Arguably, the most dramatic change in the Renters Reform Bill was the proposed abolition of the section 21 process. On Friday last week the government made a U-turn on the proposed change that many have been eagerly following. The government still intends to abolish section 21 but has now made this conditional upon improvements to the court process.

The government’s response to a report by the Levelling Up, Housing and Communities Committee on Reforming the Private Rented Sector states:

“Implementation of the new system will not take place until we judge sufficient progress has been made to improve the courts. That means we will not proceed with the abolition of section 21, until reforms to the justice system are in place.

The target areas for improvements include:

          digitising more of the court process to make it simpler and easier for landlords to use;

          exploring the prioritisation of certain cases, including antisocial behaviour;

          improving bailiff recruitment and retention and reducing administrative tasks so bailiffs can prioritise possession enforcement; and

          providing early legal advice and better signposting for tenants, including to help them find a housing solution that meets their needs.

We are also strengthening mediation and dispute resolution, seeking to embed this as a member service of the new Ombudsman. This will give landlords stronger tools to resolve disputes before court action is needed.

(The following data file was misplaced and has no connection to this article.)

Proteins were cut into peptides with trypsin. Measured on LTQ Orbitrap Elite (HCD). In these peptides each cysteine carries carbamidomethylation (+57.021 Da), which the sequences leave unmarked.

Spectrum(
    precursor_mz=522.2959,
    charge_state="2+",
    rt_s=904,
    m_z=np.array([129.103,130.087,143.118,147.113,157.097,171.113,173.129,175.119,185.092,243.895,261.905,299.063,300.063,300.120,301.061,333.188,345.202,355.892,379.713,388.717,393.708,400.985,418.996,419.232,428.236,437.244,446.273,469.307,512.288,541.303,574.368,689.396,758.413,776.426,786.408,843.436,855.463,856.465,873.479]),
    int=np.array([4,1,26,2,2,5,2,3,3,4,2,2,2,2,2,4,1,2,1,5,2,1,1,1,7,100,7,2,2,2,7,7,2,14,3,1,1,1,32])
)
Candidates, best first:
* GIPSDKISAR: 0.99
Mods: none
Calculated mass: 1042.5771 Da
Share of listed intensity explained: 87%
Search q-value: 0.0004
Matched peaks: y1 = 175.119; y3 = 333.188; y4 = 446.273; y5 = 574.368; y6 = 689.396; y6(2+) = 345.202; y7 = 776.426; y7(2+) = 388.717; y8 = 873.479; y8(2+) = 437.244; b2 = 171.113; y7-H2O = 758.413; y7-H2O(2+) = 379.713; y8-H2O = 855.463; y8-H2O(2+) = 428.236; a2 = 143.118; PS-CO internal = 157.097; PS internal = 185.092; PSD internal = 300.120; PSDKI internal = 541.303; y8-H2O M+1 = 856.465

We are running bailiff recruitment campaigns and have reduced administrative burdens to free up resource for bailiffs to focus on enforcement activity, including the enforcement of possession orders. We will explore further improvements to bailiff’s recruitment and retention practices.”

These proposals will be welcomed by many, but improvements of this magnitude will take a long time to implement. Reforming the justice system is not a quick fix and is something that is likely to take years rather than months.

The Bill has its second reading in the House of Commons today.

Alina De Heer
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Alina De Heer

Alina has dealt with landlord and tenant disputes since 2014, and qualified as a solicitor in 2017. She acts for both landlord and tenant, companies and individuals, as well as managing agents, residents’ associations and Right to Manage companies, often appearing on behalf of clients in the local County Court.